“But you don’t look sick.”
A statement so many people with chronic illness are tired of hearing. Say that to someone with a chronic illness and what they’ll really want to do is slap you upside the head and say, “That’s because I spent 20 minutes perfecting my face this morning!”
Honestly, we all know makeup can turn anyone into a beauty; that’s what it was invented for! A little foundation can hide some blemishes and even out your skin tone. It’s amazing what eyeliner and mascara can do to bring out your eyes. And your choice of lip color is a subtle way of saying, “I’m off to work” or “I’m ready to party!”
But what if you get to the point in your chronic illness where you just don’t care what you look like anymore?
*raises hand* That would be me.
I’ve regularly worn makeup since I was 12. Once I started doing my own stage makeup, I learned how to tone it down to an easy beauty routine and appropriate look for a 6th grader. (Foundation, eyeshadow, mascara, and Lip Smackers lip gloss!)
Once I became an adult, I wouldn’t dare leave the house without makeup on. Even if it was a weekend and I wasn’t going anywhere, I would still put some foundation on so I wouldn’t entirely hate the sight of myself in the mirror. I even used to wear full makeup when I worked night shift at the hospital. But it wasn’t long before my night shift and weekend (no matter which shift) beauty routine was demoted to a ponytail and some foundation.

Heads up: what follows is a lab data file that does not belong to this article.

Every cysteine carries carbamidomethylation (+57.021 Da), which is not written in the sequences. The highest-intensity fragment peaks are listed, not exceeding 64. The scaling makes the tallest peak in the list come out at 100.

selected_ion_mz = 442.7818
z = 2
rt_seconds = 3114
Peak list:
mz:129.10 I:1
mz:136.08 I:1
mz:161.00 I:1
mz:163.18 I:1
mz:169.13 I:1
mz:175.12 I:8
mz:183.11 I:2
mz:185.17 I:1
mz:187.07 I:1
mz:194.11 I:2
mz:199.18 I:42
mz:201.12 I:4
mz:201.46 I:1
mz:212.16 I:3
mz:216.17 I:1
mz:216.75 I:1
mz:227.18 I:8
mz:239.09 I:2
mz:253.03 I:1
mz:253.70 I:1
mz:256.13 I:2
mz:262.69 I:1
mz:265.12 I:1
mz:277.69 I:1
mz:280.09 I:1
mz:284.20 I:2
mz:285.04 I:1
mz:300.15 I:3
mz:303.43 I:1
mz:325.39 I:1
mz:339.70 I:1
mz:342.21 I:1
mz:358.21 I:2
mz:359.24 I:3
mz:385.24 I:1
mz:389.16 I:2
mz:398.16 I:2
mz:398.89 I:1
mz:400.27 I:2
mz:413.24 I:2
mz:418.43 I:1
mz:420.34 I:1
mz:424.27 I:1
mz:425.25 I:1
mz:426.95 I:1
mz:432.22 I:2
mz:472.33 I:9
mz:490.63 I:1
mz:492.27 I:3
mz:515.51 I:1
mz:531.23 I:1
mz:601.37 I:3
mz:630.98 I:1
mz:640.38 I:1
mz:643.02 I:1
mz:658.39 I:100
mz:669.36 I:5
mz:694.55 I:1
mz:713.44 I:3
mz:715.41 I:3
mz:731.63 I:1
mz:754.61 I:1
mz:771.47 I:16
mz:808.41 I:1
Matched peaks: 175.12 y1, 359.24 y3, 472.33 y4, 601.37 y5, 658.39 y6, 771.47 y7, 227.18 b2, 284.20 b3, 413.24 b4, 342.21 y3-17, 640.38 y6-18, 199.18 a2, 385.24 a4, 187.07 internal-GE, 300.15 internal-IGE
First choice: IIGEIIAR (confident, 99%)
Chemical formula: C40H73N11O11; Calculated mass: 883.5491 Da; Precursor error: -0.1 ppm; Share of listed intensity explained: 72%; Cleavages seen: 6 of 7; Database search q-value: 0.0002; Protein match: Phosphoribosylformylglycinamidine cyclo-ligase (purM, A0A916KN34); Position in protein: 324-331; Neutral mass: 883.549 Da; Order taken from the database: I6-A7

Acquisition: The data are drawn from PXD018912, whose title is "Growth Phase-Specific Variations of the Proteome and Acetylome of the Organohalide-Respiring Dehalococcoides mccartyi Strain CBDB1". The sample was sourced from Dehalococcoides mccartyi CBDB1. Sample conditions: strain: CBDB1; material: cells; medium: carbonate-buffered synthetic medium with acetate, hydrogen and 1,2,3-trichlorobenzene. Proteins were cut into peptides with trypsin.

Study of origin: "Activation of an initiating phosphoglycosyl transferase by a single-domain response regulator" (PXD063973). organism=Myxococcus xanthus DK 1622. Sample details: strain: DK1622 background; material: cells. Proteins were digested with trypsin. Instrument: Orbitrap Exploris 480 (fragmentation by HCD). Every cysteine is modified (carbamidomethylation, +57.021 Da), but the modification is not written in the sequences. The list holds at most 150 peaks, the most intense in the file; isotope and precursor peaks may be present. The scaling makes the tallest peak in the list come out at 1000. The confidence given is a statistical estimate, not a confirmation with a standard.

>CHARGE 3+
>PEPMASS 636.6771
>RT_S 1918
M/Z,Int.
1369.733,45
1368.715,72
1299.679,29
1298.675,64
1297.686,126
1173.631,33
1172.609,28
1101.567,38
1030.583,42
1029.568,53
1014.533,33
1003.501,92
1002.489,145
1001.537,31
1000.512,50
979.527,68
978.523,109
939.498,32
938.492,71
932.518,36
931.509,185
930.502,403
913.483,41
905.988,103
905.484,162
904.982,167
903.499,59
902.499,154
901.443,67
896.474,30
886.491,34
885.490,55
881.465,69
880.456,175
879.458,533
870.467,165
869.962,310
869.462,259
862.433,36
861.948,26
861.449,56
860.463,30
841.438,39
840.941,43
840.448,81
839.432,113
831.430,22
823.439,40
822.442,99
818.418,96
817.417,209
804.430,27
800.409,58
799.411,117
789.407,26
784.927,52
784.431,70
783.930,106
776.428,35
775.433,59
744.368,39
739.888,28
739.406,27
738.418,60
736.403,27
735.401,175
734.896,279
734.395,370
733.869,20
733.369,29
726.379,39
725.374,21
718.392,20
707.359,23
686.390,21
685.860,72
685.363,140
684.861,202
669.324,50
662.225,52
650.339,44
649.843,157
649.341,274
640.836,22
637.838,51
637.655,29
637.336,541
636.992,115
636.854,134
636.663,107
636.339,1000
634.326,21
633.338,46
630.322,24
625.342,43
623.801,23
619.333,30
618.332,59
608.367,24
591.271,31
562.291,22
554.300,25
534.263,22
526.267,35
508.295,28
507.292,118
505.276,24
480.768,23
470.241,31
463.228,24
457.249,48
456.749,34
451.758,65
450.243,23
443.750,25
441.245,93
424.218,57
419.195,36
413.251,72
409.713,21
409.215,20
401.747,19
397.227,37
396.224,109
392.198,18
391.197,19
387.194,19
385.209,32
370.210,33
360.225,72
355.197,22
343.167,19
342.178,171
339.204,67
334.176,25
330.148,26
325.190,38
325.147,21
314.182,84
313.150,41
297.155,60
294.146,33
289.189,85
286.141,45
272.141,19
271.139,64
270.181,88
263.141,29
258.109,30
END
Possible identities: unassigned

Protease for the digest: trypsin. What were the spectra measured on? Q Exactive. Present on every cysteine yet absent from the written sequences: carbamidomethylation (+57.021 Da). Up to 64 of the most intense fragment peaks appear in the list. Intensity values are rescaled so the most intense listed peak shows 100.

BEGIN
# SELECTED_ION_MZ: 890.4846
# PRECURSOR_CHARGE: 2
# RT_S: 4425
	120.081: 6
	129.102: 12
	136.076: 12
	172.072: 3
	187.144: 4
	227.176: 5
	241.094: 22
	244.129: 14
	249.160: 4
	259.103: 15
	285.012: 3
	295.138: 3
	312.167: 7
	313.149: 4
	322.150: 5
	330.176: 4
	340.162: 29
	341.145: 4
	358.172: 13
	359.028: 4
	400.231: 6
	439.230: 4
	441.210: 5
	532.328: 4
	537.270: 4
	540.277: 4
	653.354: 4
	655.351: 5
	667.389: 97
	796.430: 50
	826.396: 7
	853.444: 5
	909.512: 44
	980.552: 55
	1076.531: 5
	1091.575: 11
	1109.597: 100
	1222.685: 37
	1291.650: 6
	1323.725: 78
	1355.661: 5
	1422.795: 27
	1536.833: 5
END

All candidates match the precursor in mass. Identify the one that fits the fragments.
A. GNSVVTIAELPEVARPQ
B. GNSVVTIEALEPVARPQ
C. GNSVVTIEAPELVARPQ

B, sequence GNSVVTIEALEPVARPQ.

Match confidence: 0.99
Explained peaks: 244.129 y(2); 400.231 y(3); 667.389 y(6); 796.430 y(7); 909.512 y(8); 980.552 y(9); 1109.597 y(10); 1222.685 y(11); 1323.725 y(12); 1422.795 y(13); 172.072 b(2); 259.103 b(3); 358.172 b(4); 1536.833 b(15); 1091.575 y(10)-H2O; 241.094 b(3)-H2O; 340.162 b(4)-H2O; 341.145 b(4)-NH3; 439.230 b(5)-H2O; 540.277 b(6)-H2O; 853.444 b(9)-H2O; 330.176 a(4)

Then I started to get sick.
December 2015. I specifically remember feeling out of place at work because I was wearing my “casual” weekend clothes on a weekday day shift: khakis and a merino wool top. But I had been in too much pain that morning to care as I dressed myself. Even though I was rounding on the general pediatrics floors that day, I knew my white coat, which fell just below my knees, would hide most of my outfit anyway. It was also a ponytail and foundation day, although I may have managed some mascara. My pelvic pain had me stuffing a ThermaCare heat wrap into my panties to provide some relief as I stood on my feet rounding for several hours. At this point, the source of my pain was unknown, but a few days later, it was proven to be four ovarian cysts, a gift from two failed cycles of Clomid. What joyous news. Such were our fertility struggles at the time.
Then 2016 happened. My migraines were so frequent that on the days I did manage to drag myself to work, the thought of looking presentable was honestly laughable. Ugly ponytails and foundation were my “beauty” mask. (And no, I’m not saying ponytails are ugly, but since my hair was so short at the time, the ponytail was just a little knob that looked quite strange.) For awhile I managed to keep full makeup going when I worked second shift, having more time to prepare myself before heading into work. But before long, it was strictly ugly ponytail and foundation at all times.
Fast forward. There was the one day I laughably tried to go back to work last October six weeks after my brain surgery. It took me hours to get ready because I was so fatigued, a warning sign I was told by my doctors to ignore. (That was a huge mistake.) Since that disastrous day, I haven’t worked in 14 months, and I’ll be officially out of a job any time now. I rarely leave the house anymore. So I’ve certainly gotten out of the habit of even attempting to look presentable. As a result, on the rare day I do leave the house, I’m wearing glasses, zero makeup, and sweats. Aside from washing my face, no beauty regimen at all.